Fracture Ankle (Overview)
Fracture Ankle are among the most common of the bone and joint injuries. Often, the degree of pain, the inability to walk, or concern that a bone may be broken is what might cause you to seek care in an emergency situation.
The ankle joint is made up of three bones that articulate together, the tibia, fibula, and talus (some authors also include the calcaneus bone and label the joint as the subtalar joint and considerate it part of the ankle):
The tibia, the main bone of the lower leg, makes up the medial, or inside, anklebone.
The fibula is a smaller bone that parallels the tibia in the lower leg and makes up the lateral, or outside, anklebone.
The far ends of both the tibia and fibula are known as the malleoli(singular is malleolus). These malleoli are the lumps of bone that you can see and feel on the inside and outside of the ankle. Together they form an arch or mortise (a recess) that sits on top of the talus, one of the bones in the foot.
Causes of Ankle Fracture
An ankle fracture can occur when the joint is forced beyond its normal range of motion or there is a direct blow to the bone itself. Common cause of ankle fracture:
Car accidents. The crushing injuries common in car accidents may require surgical repair.
Falls. Tripping and falling can break bones in your ankles or feet, as can landing on your feet after jumping down from a great height.
Impact from a heavy weight. Dropping something heavy on your foot is a common cause of fractures.
Missteps. Sometimes just putting your foot down wrong can result in a broken bone. Many broken toes have happened when people stub their toes on furniture. Twisting your ankle just right can cause a sprain or a broken bone.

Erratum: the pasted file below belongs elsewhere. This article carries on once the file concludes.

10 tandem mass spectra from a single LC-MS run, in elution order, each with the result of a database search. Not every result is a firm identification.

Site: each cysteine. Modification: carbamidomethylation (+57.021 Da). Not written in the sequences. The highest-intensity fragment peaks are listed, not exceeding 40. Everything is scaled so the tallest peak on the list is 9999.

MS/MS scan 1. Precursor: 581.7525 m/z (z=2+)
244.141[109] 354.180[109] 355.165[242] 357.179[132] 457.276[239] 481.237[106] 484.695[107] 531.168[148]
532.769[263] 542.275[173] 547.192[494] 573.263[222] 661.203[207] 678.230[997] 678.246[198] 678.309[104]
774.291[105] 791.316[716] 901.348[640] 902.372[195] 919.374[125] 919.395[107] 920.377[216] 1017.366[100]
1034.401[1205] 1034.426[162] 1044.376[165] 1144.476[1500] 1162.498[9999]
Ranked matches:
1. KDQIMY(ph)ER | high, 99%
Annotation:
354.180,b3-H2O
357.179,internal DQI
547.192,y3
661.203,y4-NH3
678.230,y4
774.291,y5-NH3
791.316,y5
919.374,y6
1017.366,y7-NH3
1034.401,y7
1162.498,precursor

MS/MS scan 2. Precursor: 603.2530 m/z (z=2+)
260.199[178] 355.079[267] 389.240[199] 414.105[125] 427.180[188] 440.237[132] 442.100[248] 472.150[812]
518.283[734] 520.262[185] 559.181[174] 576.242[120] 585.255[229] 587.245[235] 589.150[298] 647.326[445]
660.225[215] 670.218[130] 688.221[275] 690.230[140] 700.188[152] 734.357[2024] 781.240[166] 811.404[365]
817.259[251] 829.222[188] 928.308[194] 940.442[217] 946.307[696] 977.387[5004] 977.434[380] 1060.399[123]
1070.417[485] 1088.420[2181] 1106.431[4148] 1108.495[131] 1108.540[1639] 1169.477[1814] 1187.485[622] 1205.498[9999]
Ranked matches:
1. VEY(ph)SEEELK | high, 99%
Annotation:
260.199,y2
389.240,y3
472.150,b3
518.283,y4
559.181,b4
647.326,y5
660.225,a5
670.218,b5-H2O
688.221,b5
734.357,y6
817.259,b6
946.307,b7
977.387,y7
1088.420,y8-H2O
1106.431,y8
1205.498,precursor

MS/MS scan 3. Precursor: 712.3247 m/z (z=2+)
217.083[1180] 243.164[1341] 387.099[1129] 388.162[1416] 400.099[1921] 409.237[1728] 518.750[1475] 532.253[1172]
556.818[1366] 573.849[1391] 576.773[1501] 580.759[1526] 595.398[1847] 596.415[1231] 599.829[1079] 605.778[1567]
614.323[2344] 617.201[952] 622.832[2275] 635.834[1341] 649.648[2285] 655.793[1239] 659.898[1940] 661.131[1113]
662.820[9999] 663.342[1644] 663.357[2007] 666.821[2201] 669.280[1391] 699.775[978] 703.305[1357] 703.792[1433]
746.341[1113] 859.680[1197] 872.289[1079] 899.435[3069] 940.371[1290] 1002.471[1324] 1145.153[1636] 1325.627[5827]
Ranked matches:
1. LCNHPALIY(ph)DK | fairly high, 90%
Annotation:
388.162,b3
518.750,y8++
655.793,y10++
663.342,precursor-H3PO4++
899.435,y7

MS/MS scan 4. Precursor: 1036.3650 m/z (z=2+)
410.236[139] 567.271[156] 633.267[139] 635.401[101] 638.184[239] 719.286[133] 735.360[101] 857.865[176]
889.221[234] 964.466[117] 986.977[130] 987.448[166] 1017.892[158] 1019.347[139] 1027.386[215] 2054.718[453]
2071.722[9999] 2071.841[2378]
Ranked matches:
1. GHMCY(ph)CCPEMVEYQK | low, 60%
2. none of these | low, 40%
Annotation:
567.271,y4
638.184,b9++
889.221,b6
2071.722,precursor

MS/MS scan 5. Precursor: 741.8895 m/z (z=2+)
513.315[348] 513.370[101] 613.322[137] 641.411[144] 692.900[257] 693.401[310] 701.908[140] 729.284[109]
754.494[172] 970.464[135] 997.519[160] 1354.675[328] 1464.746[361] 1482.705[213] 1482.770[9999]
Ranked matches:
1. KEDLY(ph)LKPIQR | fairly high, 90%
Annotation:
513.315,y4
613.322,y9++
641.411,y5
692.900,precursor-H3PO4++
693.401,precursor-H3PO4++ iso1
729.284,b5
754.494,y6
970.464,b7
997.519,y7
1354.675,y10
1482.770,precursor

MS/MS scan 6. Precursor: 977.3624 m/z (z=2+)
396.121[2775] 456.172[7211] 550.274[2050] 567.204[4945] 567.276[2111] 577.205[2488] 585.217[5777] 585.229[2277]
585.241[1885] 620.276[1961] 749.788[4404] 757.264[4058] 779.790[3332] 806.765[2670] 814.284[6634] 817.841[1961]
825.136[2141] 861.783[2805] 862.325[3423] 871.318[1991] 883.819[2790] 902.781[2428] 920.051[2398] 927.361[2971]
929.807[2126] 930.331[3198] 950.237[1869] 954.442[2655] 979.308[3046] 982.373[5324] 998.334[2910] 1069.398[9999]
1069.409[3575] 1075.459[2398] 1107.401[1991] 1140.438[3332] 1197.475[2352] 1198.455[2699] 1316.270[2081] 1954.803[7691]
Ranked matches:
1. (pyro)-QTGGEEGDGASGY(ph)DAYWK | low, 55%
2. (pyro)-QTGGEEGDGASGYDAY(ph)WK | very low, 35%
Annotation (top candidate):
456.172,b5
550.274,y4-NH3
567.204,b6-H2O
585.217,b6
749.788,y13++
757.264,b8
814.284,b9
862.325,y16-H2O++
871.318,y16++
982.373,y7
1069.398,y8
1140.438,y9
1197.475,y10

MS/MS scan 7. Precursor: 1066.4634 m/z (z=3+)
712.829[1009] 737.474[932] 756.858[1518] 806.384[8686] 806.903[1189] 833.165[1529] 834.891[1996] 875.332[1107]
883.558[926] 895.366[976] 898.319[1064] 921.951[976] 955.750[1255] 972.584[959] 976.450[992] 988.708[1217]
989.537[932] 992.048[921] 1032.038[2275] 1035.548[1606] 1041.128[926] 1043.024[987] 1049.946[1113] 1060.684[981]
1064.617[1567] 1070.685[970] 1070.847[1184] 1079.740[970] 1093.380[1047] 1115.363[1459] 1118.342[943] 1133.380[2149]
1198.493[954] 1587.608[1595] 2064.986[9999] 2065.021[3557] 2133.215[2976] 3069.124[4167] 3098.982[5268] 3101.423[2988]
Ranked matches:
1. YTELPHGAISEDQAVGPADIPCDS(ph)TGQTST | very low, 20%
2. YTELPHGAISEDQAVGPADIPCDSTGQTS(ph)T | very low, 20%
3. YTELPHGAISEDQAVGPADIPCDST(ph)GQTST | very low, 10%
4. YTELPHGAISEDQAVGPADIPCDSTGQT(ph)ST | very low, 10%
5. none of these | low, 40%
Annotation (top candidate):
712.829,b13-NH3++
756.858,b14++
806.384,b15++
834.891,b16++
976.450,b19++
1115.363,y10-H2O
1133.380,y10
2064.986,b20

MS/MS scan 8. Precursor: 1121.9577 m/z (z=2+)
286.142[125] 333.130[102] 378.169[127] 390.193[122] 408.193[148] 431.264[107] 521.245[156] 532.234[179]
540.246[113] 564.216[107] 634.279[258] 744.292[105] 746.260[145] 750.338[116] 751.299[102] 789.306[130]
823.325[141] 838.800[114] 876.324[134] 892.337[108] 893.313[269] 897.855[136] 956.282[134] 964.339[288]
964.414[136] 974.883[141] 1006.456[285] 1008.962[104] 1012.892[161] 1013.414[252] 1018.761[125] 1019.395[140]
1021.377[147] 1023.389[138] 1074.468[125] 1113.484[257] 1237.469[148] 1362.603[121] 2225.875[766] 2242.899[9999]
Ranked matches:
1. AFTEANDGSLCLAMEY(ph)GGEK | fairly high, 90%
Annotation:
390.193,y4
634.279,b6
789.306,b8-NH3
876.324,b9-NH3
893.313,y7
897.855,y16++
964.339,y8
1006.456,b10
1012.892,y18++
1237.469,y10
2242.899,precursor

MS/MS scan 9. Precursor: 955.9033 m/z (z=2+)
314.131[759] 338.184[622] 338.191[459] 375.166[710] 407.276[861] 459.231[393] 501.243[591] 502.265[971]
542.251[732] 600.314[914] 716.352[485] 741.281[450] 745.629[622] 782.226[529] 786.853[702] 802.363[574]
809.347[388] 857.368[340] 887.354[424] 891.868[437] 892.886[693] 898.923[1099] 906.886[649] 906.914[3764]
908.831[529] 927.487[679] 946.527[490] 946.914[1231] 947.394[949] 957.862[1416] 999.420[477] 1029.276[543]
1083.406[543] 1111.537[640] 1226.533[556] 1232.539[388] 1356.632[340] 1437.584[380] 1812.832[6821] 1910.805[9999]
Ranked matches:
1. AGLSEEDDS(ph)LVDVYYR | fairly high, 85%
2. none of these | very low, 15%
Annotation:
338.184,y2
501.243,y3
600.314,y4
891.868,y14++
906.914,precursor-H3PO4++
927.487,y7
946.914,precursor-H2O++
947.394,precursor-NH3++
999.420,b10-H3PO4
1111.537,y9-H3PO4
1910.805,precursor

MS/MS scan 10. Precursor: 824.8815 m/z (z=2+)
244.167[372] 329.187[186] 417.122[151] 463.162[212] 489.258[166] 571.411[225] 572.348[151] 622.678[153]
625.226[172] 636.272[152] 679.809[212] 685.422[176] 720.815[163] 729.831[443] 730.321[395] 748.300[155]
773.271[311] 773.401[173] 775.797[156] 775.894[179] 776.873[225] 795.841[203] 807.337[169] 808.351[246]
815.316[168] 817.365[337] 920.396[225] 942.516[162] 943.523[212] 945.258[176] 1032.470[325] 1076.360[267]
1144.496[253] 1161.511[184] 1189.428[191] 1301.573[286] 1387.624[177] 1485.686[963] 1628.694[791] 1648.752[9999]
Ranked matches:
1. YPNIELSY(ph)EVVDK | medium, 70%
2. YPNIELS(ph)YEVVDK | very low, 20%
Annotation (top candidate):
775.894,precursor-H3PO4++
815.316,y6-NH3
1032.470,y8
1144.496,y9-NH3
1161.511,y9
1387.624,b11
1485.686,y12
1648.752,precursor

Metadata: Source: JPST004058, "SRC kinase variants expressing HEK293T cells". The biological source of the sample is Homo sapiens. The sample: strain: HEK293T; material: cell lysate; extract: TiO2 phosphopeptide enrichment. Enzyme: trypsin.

Overuse. Stress fractures are common in the weight-bearing bones of your ankles or feet. These tiny cracks are usually caused over time by repetitive force or overuse, such as running long distances. But they can also occur with normal use of a bone that’s been weakened by a condition such as osteoporosis.
Symptoms of Ankle Fracture
Common symptoms of an ankle fracture include: Pain to touch, Swelling, Bruising, Inability to walk on the leg, Deformity around the ankle.
Some people feel or hear a snap at the time of injury and assume that means something has broken. However, a snapping sound or feeling is not always a sign of a fracture.
X-ray and/or CT Scan
Fracture Ankle Treatment
Surgical and other procedures for Fracture ankle treatment
Reduction. If you have a displaced fracture, your doctor may need to manipulate the pieces back into their proper positions — a process called reduction. Depending on the amount of pain and swelling you have, you may need a muscle relaxant, a sedative or even a general anesthetic before this procedure.
Immobilization. To heal, a broken bone must be immobilized so that its ends can knit back together. In most cases, this requires a cast. Minor foot fractures may only need a removable brace or shoe with a stiff sole. A fractured toe is usually taped to a neighboring toe, with a piece of gauze between them.
Surgery. In some cases, a surgeon may need to use pins, plates or screws to maintain proper position of your bones during healing. These materials may be removed after the fracture has healed if they are prominent or painful.
NOTE: If you are unable to weight bear and have limited range of movement after an injury, you need to seek medical attention immediately as you are at risk of having FRACTURE ANKLE.